Supplemental alkaline phosphatase targets the gut barrier to prevent aging

“Oral IAP supplementation significantly decreased age-related gut permeability and gut-derived systemic inflammation, resulted in less frailty, and extended lifespan.”

“Recombinant IAP is in late clinical trials for sepsis-associated acute kidney injury, suggesting it may soon become available as a therapeutic.”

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The Smurfs eat alkaline phosphatase biscuits:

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How is this increased? My brief searches just found zinc supplementation.

And this:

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Thank you :blush: Very much appreciated :blush:

Looks like we can test it - from your link above

Get a standard blood test. Your doctor will have to order this blood test for you. This will test for ALP, along with a number of other enzymes that help indicate your overall level of health. If you have concerns regarding your ALP levels due to malnutrition or a pre-existing condition, ask your doctor about getting a standard blood test.[2]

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FWIW

Review

“Intestinal Alkaline Phosphatase: A Review of This Enzyme Role in the Intestinal Barrier Function”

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Intestinal alkaline Phosphatase is increased by butyrate or vitamin K1 (~1500mcg/day). Butyrate comes from great prebiotics like inulin or dandilion or chikory root. Also acarbose and alpha cyclodextrin. Thats Intestinal AP, in the blood stream AP follows the level of LPS and more is not better. You want low numbers here.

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Wow the timing of this thread couldn’t have come at a better time.

I’ve been struggling with low Alkaline Phosphatase for years. Blood tests show a level between 40-50 depending on the day I get it checked. Technically, 40 is the bottom of the range but clearly I want it higher.

Is this a supplement or drug I can access online or is it some new thing that will be impossible for me to get?

Ingested ALPI won’t cross the into the blood in significant quantities – it’s also a slightly different protein than you’re talking about. Injecting human proteins is a whole different – and expensive – ball game.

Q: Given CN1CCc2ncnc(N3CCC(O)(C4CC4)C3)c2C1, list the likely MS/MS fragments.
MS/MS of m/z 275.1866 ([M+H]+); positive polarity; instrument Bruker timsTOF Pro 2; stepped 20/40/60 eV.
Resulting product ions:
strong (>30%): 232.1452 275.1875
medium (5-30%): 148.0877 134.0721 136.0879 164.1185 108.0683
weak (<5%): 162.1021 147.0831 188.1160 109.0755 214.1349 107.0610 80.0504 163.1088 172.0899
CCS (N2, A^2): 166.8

You want low ALP. 50 is perfect, it’s what mine was when I was 50. Now mine is more like 85. The older you get the higher it goes. Low ALP indicates low LPS, or a low microbial burden. You’re doing great.

I should be looking for supplemental IAP, not you.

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If you’d like more information you could have a fractionated test done through Labcorp or Quest Diagnostics.

This test shows “relative percentages of liver, bone, and intestinal alkaline phosphatase isoenzymes and total alkaline phosphatase.”

Marek Diagnostics offers the test for $25:

Your ALP is in the lower normal range. Can you cite any RCT study that indicates that you should worry if your ALP is in the normal range?

“Even though researchers know the function of several other types of enzymes and have studied alkaline phosphatase for decades, they don’t yet know the exact function of ALP.”

“High levels of ALP may indicate liver disease or certain bone disorders, but an ALP test alone cannot diagnose a condition.”

I’m going by Michael Lustgarten’s book on the microbial burden. Also the biomarker optimizer graphs:

https://biomarkeroptimizers.com/tools/test-results-analyzer/

Lustgarten says when serum ALP is more than 48 it increases your all cause mortality. He shows a graph that looks a lot like the one in biomarker optimizer. The higher the worse.

Intestinal ALP decreases with age, letting more LPS through the gut into the serum. As serum LPS increases, the body increases serum ALP to take care of it. ALP gets rid of LPS.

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I don’t think Michael Lustgarten puts too much weight on any particular test, and the majority of the information is about observational studies, not RCTs. BTW can you point to his video about ALT?
The graph you point to is based on an observational study only.
“Age and sex variation in serum albumin concentration: an observational study”

Sorry, I think I saw that here too not that long ago but can’t find it now.

I don’t know for sure but I like that he sticks his neck out a bit and tells the reader what he thinks based on observational studies. I learned a great deal from his book and even if it’s wrong at least I know the characters a little better. LPS, ALP, CD38,NAD, LL-37. That article you pointed to said they don’t know what it does. He says if you work on barrier function and reduce microbial burden it will go down. Anything over 48 is bad. So at least I have an idea what to do.

It’s fine to want to adjust all of our health parameters to the best possible levels, but ALT is not high on my list.

As you can see ALT isn’t even on the Levine-based age spreadsheet calculator.

Also, ALT is not found as one of the parameters on the Aging.Ai, 19 parameter input calculator.

(As, a side note: Why I am not big on CRP measurements unless you are sick and it is being used to help with a diagnosis) “C-reactive protein value can change by orders of magnitude in the presence of a wound or infection.”

FWIW, (Maybe, posted before?):

Ranking the influences in order as calculated by @JGC Retired Professor of Physics 4 yrs ago.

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ALT is alanine transaminase, not to be confused with ALP alkyline phosphatase. Alkyline Phosphatase is in the levine calculator. And I don’t really understand the list you put out but it looks like it’s worth more than CRP.

I’ve been talking about ALP.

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